Alan Brinkley is Allan Nevins Professor of History at Columbia University and the author most recently of Liberalism and Its Discontents (click here to buy it). Michael McConnell is the Presidential Professor of Law at the University of Utah. Slate asked them to keep a running commentary on the presidential endgame.
In a political crisis like this, when every other institution of government is dismissed for being partisan, the American people are looking to the Supreme Court for a fair and objective resolution. My morning newspaper cheerfully headlines the story: “Supreme Court may have final say in election,” and “man on the street” interviews indicate most people are hoping for that. This speaks well of the court, and it speaks well of the people. But if they are expecting the court to tell us who will be the next president of the United States, they will be sorely disappointed.
The Supreme Court does not have authority to decide who won the election. It has authority only to decide whether the Nov. 21 decision of the Florida Supreme Court violated federal law. Unfortunately (perhaps), the events of the past week have rendered that question largely irrelevant.
In its Nov. 21 decision, the Florida Supreme Court disregarded the statutory deadline for initial county vote certification and imposed its own deadline two weeks later. Gov. Bush’s lawyers argue that this constituted a change in state law, forbidden by a federal statute that requires controversies over the election of electors to be decided pursuant to “laws enacted prior to the day fixed for the appointment of the electors.” Vice President Gore’s lawyers respond that the Florida court was merely “interpreting” an ambiguous and internally inconsistent statute and that a federal court (such as the Supreme Court) has no authority to second-guess a state court about the meaning and content of state law. They also argue that the federal statute does not require state courts to comply with previously enacted law, but only provides a “safe harbor” respecting their decision if they do so. That is the nub of the legal issue.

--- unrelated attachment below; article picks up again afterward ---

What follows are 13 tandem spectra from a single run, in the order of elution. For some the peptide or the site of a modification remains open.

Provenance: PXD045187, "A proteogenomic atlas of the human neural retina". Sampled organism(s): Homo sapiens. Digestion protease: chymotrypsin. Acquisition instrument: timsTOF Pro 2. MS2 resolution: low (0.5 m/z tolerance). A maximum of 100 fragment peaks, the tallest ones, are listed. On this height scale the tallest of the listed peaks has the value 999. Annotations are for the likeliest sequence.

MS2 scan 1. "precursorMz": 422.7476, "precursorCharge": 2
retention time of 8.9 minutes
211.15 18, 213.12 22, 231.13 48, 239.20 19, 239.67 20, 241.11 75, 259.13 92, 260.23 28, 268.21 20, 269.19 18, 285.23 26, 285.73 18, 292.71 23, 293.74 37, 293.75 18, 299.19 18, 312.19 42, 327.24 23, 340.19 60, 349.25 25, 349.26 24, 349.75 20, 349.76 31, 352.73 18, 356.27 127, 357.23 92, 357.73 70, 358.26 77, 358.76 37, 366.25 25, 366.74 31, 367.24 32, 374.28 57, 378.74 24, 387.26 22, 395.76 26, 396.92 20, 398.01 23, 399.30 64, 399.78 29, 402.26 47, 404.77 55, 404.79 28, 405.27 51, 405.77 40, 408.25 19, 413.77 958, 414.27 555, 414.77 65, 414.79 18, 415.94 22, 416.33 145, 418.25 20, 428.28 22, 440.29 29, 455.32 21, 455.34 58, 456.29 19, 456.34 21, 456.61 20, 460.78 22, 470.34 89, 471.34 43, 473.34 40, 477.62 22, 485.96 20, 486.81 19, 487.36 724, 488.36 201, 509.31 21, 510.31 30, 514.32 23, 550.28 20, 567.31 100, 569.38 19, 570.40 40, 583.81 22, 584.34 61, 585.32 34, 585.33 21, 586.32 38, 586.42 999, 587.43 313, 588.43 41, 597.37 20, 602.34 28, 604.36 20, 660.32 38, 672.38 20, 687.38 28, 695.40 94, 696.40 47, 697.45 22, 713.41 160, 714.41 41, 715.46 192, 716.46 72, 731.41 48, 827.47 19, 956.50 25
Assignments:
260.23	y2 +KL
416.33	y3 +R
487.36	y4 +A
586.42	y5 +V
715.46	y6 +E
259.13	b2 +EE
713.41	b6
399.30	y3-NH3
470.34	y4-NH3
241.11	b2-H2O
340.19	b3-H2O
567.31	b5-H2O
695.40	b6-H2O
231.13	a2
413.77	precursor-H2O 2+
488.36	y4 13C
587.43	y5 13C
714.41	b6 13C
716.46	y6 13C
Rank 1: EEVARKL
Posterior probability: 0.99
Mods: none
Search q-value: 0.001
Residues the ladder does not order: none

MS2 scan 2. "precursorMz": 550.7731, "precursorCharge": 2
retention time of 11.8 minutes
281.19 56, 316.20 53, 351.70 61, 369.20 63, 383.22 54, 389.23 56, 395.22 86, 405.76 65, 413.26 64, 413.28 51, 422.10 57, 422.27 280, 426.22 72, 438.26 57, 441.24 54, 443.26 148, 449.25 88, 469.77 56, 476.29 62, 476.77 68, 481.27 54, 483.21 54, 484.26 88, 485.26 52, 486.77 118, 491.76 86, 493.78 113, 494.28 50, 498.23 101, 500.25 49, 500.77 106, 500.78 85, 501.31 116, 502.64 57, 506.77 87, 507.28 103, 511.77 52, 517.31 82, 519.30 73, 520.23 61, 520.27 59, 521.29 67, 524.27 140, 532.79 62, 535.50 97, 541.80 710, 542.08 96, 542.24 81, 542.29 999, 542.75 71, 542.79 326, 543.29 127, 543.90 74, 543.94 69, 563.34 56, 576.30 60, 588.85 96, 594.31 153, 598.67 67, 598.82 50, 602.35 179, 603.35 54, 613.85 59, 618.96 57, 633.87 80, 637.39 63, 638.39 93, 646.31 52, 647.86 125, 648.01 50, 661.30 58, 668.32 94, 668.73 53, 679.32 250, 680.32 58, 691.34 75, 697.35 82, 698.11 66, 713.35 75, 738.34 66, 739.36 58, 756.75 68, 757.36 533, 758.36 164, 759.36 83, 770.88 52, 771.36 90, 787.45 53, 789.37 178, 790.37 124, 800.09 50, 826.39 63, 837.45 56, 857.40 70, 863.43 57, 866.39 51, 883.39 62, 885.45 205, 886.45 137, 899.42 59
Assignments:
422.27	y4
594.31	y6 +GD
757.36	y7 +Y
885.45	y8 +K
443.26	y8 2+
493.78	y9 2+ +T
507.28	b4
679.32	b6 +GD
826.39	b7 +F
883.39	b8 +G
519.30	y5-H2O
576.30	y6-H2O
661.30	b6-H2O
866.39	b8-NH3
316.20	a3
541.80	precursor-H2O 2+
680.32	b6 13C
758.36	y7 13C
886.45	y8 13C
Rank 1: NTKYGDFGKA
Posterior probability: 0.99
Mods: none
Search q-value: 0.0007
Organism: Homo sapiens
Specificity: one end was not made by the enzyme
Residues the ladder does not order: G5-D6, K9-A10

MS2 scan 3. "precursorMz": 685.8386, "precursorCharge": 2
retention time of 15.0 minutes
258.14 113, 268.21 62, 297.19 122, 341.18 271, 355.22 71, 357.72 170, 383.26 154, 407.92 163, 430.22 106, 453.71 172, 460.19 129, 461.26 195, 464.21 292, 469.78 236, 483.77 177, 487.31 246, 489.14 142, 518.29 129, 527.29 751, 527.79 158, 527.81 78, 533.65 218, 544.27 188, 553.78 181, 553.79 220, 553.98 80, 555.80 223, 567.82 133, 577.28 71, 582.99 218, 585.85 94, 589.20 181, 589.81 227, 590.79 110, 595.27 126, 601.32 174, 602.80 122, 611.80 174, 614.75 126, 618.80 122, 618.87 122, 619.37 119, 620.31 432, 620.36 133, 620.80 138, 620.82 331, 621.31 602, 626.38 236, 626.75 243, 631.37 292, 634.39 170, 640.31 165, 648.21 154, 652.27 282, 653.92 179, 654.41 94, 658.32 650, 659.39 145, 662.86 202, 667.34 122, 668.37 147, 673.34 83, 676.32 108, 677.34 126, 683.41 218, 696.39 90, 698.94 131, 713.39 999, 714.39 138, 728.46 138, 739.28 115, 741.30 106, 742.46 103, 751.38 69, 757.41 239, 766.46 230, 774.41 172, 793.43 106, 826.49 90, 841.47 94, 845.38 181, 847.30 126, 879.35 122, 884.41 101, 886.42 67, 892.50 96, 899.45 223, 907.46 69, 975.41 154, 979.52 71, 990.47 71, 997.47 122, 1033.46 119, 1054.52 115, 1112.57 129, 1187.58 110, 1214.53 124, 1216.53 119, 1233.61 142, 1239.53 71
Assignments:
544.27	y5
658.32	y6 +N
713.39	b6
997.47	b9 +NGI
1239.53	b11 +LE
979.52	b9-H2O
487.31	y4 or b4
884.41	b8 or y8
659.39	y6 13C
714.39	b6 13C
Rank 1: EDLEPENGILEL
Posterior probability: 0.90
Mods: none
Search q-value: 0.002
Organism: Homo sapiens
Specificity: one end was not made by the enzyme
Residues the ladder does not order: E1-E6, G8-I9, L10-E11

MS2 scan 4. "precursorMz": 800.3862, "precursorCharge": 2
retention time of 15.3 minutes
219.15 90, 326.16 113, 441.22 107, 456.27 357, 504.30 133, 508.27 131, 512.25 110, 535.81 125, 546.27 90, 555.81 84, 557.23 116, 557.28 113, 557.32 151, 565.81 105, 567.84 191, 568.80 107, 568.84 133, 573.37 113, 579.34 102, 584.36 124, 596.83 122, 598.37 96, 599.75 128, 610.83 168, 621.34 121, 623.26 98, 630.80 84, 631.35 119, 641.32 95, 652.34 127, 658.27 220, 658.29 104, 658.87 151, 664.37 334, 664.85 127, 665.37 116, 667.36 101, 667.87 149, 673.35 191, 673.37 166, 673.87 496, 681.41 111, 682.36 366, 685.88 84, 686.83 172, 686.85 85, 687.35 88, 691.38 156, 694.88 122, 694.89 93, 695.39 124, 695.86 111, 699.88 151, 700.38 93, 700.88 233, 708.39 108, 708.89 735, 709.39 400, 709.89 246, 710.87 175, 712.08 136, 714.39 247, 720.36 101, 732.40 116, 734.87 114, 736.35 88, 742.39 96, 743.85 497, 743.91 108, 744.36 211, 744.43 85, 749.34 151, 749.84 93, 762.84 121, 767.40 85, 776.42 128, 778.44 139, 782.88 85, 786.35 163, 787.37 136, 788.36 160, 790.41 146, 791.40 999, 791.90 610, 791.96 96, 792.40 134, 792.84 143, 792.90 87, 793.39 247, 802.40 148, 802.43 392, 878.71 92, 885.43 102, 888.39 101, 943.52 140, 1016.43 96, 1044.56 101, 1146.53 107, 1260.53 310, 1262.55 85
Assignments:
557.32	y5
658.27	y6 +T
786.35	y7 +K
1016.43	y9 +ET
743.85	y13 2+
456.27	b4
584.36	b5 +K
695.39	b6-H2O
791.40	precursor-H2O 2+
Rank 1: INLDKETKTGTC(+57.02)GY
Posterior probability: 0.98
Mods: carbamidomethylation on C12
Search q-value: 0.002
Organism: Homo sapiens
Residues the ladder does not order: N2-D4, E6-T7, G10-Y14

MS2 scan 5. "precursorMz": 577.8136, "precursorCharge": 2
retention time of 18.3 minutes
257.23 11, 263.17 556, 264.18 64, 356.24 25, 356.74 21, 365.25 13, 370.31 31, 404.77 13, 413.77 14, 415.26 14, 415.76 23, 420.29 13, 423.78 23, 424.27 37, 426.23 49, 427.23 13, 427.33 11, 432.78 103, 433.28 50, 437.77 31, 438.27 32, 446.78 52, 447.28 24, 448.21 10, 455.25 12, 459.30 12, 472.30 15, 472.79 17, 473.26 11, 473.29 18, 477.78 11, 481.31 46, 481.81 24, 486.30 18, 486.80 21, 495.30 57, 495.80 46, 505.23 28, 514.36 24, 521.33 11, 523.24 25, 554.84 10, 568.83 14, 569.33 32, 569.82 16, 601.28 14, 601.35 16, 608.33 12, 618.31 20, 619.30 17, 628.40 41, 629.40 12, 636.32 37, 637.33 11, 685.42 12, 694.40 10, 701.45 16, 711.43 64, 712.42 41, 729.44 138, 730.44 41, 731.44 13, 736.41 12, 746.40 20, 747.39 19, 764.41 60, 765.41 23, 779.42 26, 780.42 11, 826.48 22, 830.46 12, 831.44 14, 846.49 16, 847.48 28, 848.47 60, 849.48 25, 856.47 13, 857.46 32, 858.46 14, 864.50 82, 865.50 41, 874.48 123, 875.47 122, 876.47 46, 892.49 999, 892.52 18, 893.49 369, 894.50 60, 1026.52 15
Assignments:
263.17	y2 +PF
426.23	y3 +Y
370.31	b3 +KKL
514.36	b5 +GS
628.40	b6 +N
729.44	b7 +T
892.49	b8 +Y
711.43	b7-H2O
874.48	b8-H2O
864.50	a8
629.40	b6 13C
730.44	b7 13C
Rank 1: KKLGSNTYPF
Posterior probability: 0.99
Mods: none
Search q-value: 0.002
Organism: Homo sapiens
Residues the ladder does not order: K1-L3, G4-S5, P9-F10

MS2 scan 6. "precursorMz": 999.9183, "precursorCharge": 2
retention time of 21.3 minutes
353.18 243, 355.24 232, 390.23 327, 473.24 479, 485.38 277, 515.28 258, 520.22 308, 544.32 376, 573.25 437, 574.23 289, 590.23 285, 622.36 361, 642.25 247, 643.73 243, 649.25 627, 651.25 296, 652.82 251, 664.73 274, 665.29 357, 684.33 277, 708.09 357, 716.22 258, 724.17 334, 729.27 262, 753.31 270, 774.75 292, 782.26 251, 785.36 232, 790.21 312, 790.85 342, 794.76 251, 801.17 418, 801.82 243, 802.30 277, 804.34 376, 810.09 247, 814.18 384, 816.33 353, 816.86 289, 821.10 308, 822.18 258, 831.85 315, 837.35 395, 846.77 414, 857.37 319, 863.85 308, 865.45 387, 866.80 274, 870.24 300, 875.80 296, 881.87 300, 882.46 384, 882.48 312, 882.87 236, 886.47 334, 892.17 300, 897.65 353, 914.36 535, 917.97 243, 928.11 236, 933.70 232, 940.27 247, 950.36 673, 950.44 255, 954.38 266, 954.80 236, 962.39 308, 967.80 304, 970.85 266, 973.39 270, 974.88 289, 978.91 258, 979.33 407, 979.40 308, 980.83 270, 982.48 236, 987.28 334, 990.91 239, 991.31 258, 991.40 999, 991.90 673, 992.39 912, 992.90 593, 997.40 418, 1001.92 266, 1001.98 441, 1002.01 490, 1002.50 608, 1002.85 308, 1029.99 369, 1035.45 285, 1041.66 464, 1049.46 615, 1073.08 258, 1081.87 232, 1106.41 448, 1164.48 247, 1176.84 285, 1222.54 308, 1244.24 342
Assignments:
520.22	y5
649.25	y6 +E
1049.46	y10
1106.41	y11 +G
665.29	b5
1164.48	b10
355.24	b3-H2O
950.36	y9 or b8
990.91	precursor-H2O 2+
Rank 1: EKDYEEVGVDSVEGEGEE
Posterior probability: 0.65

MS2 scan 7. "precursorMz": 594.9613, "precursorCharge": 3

But before they get to the legal issue, the justices will want to know what difference all this makes. Indeed, when they granted Bush’s petition for certiorari, the justices instructed the parties to address the question: “What would be the consequences of this Court’s finding that the decision of the Supreme Court of Florida does not comply with [the federal statute]?”
That is not an easy question. The Florida court blocked Secretary of State Harris from certifying the election results on Nov. 18 and postponed certification to Nov. 26. Nothing can be done about that now. The Supreme Court is powerful, but it is not powerful enough to turn the clock back.
Certification took place on Nov. 26, and that result has already been filed with the Archivist in Washington. This started a 10-day statutory period during which any candidate or voter can lodge “contests” regarding the election results. That is precisely what Vice President Gore has done. He has contested the results in Palm Beach, Miami-Dade, and Nassau counties, on the ground that some of the ballots “have never been counted.” As I read the briefs, Bush has not argued that state law required the counties to cease recounts after the original Nov. 14 deadline and has not disputed Gore’s right to invoke the results of those recounts in any “contest” of the certified result. Those may be issues in state court, but they are not at issue in the Supreme Court and therefore will not be addressed. Nor will the Supreme Court have any occasion to comment on the proper standard for counting chad or the standards for counties to decide whether to conduct (or continue) manual recounts, since neither of those issues was decided by the state supreme court.